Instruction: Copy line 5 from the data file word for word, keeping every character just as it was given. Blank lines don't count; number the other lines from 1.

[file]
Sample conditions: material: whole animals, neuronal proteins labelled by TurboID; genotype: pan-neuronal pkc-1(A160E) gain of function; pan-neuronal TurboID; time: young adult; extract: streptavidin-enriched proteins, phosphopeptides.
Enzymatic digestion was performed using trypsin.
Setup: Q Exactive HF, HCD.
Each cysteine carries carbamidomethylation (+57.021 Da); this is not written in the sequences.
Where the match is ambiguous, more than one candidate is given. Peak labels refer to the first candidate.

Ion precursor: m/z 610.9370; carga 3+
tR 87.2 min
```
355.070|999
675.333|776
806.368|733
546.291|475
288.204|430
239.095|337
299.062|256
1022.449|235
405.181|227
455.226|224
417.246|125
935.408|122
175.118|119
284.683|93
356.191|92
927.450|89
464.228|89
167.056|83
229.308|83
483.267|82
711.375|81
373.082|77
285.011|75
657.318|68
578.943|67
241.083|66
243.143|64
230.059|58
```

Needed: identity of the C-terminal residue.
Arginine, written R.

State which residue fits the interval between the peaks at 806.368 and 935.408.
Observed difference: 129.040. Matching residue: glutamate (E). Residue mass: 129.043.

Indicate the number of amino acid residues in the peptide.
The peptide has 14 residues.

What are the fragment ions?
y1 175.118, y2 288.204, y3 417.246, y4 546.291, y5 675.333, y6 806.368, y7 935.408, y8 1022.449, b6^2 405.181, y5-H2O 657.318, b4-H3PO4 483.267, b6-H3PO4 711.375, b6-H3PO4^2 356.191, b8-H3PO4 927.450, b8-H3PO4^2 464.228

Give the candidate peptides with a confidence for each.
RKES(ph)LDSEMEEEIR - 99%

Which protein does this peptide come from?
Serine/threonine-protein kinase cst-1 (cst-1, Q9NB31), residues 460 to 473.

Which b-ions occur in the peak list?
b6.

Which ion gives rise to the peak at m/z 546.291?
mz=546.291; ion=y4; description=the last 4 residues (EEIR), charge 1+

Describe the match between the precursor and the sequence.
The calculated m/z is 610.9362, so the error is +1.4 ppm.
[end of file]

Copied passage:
Where the match is ambiguous, more than one candidate is given. Peak labels refer to the first candidate.